This week, the German Aerospace Center (DLR) Institute for Solar Research turned on the Synlight project, an array of 149 huge spotlights. Together, these spotlights converge on a single 20-by-20 centimeter (8×8 inch) spot onto which it projects 10,000 times the amount of solar radiation that would have normally shined on the surface. The researchers call it the largest ‘artificial sun’, though we shouldn’t confuse it with fusion energy projects which would be more deserving of the title.
A huge lightbulb
The setup is comprised of xenon short-arc lamps, which you’d typically find in a modern cinema, arranged in a honeycomb structure in Juelich, just 30 kilometers (19 miles) west of Cologne. When the lights are turned on, an immense amount of power is concentrated on a small surface, just enough to heat it in excess of 3,000 degrees Celsius.
Unlike the sun, however, this project doesn’t create it energy. Rather, it eats it with a voracious appetite. Turning on the lights for four hours consumers as much electricity as a four-person household does in a whole year. It might help generate energy, though.
The goal of the project is to better understand solar radiation dynamics to find out how to maximally exploit solar energy. For instance, a setup similar to Synlight only comprised of mirrors could be used to generate renewable liquid hydrogen, a fuel which emits zero emissions when combusted. Right now, 99% of all man-made hydrogen is derived from fossil fuels through an energy and carbon intensive process called methane reforming.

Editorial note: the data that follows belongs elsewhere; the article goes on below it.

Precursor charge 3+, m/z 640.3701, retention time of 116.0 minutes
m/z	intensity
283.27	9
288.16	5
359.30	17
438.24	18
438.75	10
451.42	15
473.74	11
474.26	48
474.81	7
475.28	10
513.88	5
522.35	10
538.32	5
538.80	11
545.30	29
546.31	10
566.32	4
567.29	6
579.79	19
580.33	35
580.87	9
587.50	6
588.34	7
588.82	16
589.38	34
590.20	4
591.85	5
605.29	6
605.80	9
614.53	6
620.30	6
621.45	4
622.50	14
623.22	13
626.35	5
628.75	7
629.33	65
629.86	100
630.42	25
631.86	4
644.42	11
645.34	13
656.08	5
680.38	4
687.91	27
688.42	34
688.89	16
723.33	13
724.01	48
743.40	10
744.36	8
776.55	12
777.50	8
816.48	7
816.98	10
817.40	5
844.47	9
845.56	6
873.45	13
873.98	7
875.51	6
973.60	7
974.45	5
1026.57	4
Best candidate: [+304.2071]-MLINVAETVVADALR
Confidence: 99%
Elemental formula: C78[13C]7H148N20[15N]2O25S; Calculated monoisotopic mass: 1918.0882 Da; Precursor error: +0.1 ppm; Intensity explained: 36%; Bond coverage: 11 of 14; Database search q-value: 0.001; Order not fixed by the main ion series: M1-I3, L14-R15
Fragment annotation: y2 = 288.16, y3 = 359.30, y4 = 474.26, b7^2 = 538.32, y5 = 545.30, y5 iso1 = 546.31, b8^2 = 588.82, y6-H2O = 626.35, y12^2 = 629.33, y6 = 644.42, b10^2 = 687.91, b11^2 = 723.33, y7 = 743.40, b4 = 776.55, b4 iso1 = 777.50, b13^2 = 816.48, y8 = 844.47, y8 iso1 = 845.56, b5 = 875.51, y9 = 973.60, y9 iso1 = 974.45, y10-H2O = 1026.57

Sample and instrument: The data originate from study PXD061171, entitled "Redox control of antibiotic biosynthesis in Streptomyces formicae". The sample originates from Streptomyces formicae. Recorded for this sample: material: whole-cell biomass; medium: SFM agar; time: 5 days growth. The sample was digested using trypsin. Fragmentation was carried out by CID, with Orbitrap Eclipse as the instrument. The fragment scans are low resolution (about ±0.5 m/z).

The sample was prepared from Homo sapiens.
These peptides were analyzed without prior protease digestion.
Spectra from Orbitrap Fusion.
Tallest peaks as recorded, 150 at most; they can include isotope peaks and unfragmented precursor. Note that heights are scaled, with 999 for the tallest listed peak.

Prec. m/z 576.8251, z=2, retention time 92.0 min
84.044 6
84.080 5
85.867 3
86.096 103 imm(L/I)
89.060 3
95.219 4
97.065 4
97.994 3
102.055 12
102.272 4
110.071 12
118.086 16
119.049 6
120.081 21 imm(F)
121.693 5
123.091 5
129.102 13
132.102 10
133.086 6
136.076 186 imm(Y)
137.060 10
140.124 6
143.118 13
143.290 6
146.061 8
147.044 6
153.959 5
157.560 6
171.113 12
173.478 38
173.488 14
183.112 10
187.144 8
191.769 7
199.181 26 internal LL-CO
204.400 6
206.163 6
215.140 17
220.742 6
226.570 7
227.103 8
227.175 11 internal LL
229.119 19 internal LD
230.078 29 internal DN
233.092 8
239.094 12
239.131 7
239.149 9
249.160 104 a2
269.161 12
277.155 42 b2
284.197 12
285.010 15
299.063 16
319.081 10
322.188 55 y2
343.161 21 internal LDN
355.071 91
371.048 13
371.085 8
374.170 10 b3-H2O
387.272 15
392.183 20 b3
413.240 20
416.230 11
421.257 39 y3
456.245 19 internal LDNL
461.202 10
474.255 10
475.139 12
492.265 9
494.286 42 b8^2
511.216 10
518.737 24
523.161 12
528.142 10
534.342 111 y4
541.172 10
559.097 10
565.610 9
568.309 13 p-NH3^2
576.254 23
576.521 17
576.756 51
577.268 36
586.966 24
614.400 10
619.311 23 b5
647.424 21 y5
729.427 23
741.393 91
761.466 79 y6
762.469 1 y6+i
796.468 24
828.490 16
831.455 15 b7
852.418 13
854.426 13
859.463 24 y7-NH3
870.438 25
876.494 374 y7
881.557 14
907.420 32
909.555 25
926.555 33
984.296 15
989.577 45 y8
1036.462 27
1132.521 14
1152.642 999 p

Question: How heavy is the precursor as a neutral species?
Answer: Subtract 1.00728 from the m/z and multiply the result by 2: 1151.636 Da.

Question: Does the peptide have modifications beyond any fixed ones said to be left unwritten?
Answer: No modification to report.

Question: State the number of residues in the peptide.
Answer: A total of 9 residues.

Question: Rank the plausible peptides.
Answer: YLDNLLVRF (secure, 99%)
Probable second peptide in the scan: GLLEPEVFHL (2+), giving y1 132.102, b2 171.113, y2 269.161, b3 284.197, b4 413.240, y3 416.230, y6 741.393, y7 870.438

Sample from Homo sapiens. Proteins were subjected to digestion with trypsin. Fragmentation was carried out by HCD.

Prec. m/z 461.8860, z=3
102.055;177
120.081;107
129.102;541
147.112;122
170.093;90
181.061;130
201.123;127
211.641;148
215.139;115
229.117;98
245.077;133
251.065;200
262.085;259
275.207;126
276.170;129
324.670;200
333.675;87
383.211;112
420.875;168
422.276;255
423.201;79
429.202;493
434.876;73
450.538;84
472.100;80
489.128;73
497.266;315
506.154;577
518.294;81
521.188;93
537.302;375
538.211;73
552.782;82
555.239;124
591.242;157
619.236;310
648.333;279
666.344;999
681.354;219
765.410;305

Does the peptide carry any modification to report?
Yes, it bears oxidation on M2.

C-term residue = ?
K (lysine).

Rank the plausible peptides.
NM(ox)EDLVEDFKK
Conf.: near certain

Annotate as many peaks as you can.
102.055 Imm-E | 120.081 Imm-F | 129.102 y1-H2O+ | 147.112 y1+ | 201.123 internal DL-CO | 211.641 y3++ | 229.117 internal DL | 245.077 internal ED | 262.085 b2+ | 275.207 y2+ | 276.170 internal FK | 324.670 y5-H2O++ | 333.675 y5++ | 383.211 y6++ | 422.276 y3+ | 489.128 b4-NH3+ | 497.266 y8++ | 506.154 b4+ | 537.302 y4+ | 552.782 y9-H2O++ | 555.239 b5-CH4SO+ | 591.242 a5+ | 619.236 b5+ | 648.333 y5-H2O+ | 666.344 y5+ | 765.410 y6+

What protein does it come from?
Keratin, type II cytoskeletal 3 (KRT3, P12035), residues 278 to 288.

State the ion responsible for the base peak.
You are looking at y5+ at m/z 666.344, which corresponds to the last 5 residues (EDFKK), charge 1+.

Of course, hydrogen by itself is not without problems. Storing it can be a hassle because it’s the lightest and smallest molecule and just escapes most containers. It’s density is very small which can also be problematic. However, combining it with carbon monoxide results in eco-friendly kerosene for the aviation industry.
Once scientists master hydrogen production with Synlight, they can scale the system tenfold — all powered by the sun, not electricity, this time.
The DLR labs are busy with other interesting projects. One of them involves creating artificial comets made of water, rock dust, and soot, all locked in a vacuum chamber that, of course, contains an artificial sun.
Tibi is a science journalist and co-founder of ZME Science. He writes mainly about emerging tech, physics, climate, and space. In his spare time, Tibi likes to make weird music on his computer and groom felines.